Barnes & Noble announces Nook Simple Touch with GlowLight, its first eReader with a lit screen

Summary:Beating out Amazon, Barnes & Noble is introducing its first eReader with a lit screen.

The future of the Nook Simple Touch is here, and it's, well, bright.

Barnes & Noble announced today the Nook Simple Touch with GlowLight, its latest eReader and the first to feature its unique GlowLight technology.

See alsoBarnes & Noble pushing e-reader market forward with new Nook

The idea behind the device is pretty simple: Barnes & Noble has essentially taken the central features of the tablet and the eReader and combined them. The result is light, highly portable device that can be used just as easily in the bright outdoors as it can in a darkened bedroom.

"We're really glad to be first with anything, so we're excited about this,"  Nook User Experience and Design VP Michelle Warvel told me on Thursday.

That excitement is justified, seeing has how Barnes & Noble has pretty swiftly beaten Amazon and the Kindle to the next, most obvious step in eReader development. And at a time when eReaders are starting to blend in to one, homogenous E Ink whole, that's a big deal.

Here's how it works. Unlike with a typical backlit LCD device, the Nook's GlowLight technology works via a string of LED lights along the top of its screen. These LEDs emit a soft light that's distributed evenly across the screen, which sounds like a simple tweak but is actually a deeply complex and multifaceted feat of engineering that B&N engineers have been working at for over a year.

And it works pretty well. GlowLight can can be turned on and off via a long press of the device's Nook button, which is a much, um, brighter solution than introducing a separate button to do the job. The light itself is much less harsh than that of an LCD screen.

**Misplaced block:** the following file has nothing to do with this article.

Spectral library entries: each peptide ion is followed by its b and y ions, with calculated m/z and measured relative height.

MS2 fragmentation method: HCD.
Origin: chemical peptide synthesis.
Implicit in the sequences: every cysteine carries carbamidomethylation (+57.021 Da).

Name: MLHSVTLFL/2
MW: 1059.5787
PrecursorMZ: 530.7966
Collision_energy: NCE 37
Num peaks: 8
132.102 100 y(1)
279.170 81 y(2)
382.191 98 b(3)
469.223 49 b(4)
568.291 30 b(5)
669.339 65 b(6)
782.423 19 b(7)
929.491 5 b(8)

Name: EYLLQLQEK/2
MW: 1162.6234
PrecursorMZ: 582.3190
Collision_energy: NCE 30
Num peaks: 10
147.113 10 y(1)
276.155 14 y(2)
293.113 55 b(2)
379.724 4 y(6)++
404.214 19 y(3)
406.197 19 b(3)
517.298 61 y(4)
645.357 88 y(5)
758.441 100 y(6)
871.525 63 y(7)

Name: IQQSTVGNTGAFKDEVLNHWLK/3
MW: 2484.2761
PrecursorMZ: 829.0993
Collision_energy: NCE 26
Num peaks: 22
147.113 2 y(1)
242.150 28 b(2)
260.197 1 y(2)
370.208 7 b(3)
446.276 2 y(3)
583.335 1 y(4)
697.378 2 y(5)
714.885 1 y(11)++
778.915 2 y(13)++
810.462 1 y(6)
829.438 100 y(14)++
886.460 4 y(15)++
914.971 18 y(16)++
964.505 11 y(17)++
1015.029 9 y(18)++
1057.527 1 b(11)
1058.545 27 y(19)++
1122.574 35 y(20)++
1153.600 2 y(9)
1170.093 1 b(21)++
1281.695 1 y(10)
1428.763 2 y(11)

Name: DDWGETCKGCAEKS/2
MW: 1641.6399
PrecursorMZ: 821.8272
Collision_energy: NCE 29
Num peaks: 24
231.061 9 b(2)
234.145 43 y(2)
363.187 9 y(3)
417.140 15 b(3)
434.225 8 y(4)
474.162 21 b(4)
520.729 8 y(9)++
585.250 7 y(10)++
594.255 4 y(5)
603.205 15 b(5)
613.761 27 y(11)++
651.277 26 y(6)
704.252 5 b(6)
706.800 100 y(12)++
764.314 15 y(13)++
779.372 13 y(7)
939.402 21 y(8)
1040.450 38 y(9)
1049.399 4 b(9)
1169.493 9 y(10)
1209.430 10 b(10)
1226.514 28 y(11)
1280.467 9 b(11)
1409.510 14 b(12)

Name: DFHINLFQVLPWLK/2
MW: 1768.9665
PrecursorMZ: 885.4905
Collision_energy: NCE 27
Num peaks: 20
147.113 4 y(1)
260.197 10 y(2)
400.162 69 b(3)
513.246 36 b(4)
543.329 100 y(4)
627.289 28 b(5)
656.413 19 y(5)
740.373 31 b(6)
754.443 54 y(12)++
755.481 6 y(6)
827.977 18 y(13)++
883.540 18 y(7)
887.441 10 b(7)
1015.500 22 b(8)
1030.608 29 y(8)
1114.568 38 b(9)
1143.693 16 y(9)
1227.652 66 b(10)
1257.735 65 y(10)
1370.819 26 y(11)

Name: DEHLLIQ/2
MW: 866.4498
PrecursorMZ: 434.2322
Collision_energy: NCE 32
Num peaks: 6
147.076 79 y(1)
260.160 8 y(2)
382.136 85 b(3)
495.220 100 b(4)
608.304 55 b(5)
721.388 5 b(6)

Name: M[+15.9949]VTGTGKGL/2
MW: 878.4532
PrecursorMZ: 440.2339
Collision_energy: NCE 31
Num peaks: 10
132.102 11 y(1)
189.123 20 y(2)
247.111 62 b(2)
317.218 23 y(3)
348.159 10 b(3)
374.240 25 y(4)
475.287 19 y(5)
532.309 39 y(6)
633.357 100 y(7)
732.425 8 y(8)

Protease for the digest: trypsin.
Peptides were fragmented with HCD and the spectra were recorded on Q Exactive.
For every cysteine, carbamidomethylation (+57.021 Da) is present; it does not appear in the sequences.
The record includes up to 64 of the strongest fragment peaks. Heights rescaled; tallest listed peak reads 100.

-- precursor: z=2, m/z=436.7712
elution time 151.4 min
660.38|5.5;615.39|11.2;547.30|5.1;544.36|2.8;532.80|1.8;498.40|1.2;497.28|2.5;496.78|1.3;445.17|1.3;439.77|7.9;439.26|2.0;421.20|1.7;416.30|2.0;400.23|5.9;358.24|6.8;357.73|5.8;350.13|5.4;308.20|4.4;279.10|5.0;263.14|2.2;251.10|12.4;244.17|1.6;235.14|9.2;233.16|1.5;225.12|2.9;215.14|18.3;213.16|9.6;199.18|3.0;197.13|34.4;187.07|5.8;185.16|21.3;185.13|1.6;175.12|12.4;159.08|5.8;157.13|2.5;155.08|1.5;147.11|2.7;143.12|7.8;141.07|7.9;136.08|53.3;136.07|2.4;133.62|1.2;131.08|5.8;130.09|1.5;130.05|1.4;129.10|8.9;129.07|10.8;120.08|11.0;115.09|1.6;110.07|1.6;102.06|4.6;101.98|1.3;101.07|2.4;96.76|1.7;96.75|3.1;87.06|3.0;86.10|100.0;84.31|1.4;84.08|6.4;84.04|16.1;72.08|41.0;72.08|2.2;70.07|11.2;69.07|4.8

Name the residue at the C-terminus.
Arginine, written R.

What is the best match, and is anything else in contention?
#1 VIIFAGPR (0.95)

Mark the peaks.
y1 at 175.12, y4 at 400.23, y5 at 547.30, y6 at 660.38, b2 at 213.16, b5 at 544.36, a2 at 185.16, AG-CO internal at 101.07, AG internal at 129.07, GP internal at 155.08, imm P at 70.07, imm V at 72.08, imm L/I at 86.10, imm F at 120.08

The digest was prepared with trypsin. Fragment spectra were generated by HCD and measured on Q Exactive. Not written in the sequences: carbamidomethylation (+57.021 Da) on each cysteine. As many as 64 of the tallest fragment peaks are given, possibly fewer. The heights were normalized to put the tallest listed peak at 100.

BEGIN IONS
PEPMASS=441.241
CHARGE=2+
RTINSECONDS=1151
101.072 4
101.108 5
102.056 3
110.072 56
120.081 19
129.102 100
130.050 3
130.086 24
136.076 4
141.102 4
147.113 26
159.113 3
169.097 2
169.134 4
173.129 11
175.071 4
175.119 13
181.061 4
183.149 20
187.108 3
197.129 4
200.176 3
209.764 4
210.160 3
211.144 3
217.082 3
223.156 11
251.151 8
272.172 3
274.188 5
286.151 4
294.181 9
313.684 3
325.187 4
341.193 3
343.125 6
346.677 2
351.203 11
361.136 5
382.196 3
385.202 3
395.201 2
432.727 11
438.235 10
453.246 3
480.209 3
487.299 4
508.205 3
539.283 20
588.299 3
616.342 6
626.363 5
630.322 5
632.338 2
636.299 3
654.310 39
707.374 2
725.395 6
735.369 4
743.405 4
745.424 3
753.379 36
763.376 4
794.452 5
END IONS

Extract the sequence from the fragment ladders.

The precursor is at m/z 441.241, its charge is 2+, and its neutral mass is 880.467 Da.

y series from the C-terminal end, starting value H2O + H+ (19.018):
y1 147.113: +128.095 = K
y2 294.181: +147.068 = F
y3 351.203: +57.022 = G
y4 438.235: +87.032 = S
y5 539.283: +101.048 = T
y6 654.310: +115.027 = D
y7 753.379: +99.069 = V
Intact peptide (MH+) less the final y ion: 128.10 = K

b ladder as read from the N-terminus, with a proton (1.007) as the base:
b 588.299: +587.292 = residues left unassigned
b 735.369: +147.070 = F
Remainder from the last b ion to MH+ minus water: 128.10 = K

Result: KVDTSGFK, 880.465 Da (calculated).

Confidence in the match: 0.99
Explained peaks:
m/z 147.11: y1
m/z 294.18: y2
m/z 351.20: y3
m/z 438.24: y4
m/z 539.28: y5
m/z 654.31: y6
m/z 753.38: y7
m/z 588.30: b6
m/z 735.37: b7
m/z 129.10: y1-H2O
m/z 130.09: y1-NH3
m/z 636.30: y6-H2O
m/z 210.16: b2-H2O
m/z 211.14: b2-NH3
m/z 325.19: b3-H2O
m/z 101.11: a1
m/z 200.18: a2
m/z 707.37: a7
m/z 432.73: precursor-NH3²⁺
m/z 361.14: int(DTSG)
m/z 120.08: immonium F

And battery life?  Barnes & Noble pegs that at a over month with GlowLight on and Wi-Fi off. That, while notably less than the estimated two-month battery life on the current Nook Simple Touch, is still pretty good when compared to the 8-hour span of most backlit tablets.

Also notable is that, at 7 ounces, the newest Nook is somehow lighter than its predecessor, a feat that B&N engineers chalk up to "some exotic materials", not to mention obvious engineering prowess.

In short, it's B&N has managed to solve a fundamental and pervasive problem while somehow managing not to alter too much of what makes the Nook such a viable product.

The company says the the device will sell for $139 when it launches in early May. At that price tag, the device is $40 more expensive than the current Nook Simple Touch, not to mention the ad-free Kindle Touch.

(Correction: In an earlier version of this article, I quoted Nook User Experience and Design VP Michelle Warvel as saying: "We rarely get to be first with anything, so we're excited about this."  It's clear from context and research that that I actually misheard this bit.)

Topics: Tablets, Amazon, Hardware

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Ricardo Bilton writes for ZDNet's The ToyBox.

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